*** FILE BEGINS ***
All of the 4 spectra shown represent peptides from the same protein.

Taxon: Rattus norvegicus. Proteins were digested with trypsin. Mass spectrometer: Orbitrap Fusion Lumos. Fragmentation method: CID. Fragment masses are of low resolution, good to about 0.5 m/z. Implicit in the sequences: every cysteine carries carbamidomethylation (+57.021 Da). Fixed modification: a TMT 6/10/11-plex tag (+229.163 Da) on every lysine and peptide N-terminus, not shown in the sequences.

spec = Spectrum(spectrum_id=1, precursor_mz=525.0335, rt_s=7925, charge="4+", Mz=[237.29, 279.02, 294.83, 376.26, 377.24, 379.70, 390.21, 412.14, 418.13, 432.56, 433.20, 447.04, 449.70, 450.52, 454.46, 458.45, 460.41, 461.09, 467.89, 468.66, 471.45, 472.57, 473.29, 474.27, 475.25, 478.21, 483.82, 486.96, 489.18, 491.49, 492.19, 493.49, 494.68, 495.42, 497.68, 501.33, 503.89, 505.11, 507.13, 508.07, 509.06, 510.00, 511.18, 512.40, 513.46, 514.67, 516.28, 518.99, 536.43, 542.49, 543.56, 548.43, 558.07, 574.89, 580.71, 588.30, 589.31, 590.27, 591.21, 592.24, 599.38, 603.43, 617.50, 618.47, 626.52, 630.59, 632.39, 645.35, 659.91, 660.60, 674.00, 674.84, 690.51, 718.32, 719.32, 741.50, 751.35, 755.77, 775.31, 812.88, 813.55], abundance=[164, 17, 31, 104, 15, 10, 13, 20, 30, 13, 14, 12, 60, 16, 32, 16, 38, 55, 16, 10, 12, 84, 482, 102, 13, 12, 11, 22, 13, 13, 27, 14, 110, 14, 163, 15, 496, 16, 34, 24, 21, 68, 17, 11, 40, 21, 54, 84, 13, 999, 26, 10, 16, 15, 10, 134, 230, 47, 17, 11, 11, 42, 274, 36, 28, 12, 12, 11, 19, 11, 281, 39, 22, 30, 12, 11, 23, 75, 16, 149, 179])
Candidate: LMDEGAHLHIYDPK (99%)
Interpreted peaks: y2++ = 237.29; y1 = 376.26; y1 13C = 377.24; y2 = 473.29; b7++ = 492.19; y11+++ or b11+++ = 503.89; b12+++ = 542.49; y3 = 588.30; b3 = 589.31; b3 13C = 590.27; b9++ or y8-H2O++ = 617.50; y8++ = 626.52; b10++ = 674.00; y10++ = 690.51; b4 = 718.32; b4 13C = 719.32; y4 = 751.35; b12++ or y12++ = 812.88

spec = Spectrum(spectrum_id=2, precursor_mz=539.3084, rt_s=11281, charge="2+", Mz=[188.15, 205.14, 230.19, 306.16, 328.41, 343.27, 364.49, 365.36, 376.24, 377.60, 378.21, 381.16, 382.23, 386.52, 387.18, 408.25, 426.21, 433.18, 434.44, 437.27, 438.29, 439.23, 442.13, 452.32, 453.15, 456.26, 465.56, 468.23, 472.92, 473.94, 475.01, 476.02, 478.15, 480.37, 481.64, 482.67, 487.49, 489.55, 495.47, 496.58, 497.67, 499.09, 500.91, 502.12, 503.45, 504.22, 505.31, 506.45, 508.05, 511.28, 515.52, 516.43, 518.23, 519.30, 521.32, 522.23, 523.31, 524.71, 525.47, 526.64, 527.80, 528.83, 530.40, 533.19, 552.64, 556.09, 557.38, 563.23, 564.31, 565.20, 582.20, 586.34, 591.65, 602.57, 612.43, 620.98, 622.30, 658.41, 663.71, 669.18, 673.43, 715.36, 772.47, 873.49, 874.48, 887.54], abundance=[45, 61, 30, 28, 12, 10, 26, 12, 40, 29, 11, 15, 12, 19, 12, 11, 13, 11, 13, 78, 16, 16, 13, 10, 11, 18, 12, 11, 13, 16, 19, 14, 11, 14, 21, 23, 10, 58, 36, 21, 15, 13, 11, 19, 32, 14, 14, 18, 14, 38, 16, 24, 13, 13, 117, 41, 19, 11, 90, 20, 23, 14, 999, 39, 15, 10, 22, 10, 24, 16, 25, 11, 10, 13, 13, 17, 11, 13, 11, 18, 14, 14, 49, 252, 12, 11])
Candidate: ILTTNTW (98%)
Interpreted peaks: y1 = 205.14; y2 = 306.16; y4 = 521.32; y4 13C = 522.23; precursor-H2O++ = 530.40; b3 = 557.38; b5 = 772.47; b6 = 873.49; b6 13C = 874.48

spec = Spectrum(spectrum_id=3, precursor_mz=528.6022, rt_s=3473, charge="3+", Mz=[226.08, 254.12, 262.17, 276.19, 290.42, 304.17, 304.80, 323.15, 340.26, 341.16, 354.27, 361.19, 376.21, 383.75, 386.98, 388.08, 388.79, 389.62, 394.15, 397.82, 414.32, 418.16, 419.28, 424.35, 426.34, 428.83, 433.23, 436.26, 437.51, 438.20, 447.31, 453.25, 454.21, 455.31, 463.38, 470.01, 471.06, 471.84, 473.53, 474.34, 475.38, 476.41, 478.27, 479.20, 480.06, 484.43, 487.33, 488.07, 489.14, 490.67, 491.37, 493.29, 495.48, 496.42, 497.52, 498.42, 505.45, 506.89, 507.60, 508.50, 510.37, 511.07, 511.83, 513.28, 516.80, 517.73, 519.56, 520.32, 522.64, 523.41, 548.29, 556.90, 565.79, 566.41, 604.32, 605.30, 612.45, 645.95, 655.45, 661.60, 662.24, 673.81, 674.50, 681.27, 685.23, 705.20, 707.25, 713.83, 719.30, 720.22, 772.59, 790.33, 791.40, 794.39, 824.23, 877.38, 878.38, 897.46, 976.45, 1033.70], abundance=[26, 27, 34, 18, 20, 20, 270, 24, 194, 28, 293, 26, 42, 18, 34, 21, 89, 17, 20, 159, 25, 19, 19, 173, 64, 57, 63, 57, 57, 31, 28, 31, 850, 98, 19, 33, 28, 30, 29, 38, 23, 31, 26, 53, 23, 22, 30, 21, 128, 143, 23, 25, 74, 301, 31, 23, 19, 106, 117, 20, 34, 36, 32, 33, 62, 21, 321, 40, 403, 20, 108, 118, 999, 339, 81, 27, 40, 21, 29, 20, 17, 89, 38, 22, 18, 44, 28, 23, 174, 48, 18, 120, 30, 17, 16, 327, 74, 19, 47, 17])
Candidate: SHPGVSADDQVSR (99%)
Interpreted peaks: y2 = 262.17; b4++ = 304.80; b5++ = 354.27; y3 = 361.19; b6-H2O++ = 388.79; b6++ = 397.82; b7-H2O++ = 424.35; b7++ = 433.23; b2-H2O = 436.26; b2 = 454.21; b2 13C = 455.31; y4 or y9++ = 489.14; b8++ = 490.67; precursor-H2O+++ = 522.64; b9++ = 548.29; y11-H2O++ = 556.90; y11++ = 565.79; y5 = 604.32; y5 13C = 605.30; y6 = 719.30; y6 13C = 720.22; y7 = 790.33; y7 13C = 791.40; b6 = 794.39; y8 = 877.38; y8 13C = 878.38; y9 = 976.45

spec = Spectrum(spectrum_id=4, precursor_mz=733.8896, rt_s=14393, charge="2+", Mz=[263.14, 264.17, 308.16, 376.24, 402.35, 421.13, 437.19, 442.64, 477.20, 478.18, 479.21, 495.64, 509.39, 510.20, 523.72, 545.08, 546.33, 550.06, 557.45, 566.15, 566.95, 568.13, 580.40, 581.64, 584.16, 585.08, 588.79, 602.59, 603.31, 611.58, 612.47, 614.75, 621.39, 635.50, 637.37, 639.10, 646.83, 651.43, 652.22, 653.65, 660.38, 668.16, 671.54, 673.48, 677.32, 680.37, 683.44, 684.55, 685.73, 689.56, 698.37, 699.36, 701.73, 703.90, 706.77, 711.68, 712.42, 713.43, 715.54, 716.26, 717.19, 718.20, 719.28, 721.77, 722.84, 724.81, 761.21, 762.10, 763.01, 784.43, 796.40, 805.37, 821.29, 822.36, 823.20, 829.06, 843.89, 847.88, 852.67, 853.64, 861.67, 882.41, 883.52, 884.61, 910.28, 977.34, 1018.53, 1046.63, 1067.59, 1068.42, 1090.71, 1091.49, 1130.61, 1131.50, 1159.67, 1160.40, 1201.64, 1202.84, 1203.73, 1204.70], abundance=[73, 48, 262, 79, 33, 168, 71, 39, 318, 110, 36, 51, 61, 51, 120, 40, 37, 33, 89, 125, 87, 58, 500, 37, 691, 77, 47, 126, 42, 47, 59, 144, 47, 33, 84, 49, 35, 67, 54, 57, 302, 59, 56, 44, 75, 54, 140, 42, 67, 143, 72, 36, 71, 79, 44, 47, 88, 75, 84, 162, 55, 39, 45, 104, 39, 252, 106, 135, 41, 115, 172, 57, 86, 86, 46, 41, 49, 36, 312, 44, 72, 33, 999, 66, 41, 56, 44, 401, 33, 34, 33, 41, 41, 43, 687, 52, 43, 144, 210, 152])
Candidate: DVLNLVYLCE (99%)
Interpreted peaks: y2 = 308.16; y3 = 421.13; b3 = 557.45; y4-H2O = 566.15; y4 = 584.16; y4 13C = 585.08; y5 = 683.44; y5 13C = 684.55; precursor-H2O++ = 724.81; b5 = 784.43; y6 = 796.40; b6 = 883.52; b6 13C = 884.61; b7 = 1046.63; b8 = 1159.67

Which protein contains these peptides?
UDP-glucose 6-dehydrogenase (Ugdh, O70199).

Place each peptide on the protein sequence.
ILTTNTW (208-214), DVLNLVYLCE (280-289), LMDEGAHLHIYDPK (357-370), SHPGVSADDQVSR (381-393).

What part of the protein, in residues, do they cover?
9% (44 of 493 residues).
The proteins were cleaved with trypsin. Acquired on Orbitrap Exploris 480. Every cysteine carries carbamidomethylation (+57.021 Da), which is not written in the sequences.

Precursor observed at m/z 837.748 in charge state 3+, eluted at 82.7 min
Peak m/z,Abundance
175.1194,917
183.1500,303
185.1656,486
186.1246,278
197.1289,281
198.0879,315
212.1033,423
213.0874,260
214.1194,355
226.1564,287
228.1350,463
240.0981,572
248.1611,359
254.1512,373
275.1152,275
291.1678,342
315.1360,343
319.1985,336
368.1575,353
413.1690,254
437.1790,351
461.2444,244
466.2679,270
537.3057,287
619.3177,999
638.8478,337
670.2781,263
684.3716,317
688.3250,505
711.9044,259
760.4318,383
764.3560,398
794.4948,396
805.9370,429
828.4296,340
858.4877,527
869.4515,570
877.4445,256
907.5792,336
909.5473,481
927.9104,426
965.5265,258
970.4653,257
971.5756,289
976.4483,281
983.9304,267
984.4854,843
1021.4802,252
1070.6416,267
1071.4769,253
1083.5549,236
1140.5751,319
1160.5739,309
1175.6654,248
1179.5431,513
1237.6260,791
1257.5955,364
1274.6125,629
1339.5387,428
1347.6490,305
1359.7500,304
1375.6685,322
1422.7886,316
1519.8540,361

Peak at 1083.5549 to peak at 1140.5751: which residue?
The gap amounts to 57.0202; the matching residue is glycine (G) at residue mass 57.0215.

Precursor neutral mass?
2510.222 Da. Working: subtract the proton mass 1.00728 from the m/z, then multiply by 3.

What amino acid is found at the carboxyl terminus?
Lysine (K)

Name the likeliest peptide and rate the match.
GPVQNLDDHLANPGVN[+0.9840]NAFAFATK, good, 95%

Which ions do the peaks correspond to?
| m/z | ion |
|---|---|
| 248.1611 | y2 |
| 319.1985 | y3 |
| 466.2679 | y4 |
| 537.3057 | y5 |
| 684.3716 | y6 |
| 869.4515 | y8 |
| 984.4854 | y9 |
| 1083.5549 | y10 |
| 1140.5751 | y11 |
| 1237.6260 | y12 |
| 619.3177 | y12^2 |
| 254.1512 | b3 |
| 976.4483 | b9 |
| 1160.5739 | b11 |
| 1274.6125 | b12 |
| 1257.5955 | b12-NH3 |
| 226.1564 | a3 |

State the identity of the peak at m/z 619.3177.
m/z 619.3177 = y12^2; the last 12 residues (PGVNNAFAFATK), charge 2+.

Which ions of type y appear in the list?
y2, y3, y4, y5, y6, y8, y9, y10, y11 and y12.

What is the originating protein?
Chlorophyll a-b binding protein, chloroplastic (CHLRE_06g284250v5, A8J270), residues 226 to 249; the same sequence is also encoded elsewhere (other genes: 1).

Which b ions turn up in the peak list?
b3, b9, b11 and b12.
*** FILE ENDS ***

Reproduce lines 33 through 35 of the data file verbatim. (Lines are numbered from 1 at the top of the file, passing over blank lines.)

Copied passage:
226.1564,287
228.1350,463
240.0981,572